It would be more factual to qualify the remark in future by stating that, technically, the only irredentist claims made by Irish nationalism are on Antrim and Down, which are the only remaining unionist majority counties in all of Ireland.

  • aquifer

    Blood Sacrifice giving rise to some kind of entitlement?

    Forty virgins perhaps?

    Depending on whose blood is spilled by whom this may conflict with common law in these parts.

    Sounds like a manifesto for people with crap manifestos.

    Shot dead poets and propagandists as lost leaders?

    A clever theory, because it is impossible to disprove.

  • SeaanUiNeill

    Hello Harry, no offence to any literal “till minders”. I’ve been one myself when I worked in second hand bookshops during my holidays from Art College. But the term as is being used in the title I’m reading as a figurative echo of Yeats’ “September 1913”:

    What need we, being come to sense,
    But fumble in a greasey till
    And add the halfpence to the pence
    And prayer to shivering prayer, until
    You have dried the marrow from the bone?
    For men were born to pray and save:
    Romantic Ireland’s dead and gone,
    It’s with O’Leary in the grave.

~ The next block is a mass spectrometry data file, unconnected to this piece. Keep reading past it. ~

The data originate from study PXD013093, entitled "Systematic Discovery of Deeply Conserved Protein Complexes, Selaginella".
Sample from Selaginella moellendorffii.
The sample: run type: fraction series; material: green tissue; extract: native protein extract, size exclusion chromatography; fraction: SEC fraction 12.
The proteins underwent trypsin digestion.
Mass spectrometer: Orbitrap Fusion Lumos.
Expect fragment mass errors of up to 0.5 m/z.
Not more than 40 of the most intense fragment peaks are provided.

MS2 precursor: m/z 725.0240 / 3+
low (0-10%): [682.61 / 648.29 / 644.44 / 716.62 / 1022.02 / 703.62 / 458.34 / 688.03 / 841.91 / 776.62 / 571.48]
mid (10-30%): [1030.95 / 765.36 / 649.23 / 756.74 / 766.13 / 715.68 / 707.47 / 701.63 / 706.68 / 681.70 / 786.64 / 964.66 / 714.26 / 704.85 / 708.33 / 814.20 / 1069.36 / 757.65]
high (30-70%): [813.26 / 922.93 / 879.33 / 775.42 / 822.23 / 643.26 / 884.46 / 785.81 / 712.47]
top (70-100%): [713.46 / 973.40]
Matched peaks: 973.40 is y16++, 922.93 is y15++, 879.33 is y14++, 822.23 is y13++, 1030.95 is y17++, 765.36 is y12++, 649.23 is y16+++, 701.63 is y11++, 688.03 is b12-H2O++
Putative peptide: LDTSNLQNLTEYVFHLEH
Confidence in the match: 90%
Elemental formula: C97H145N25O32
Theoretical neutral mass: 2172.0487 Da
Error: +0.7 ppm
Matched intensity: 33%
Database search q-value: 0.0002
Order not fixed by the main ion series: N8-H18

The “Till Minders” aludes to the practical hard men who wanted cynically “realistic politics” in the interests of pure commerce in 1913, and would be a decent pre-run for the bankers and oh so modern politicians of FF and FG who thought they (and their Banker/Developer allies) were creating a New “Emerald Tiger” Ireland before they ran it head on into a brick wall. And for all the Boys on the Hill who wrap themselves in flags while ensuring the sucess of the interests of the bankers and developers lobbies.

    And I know that we are on the same page about these boyos and about the problem of useless “revolutionary” violence both. Although perhaps not about the notion that a land built on market forces would be “much happier, safer and more prosperous” than a land with some real cultural vision that would temper the tendency of pure materialism to render life rather pointless.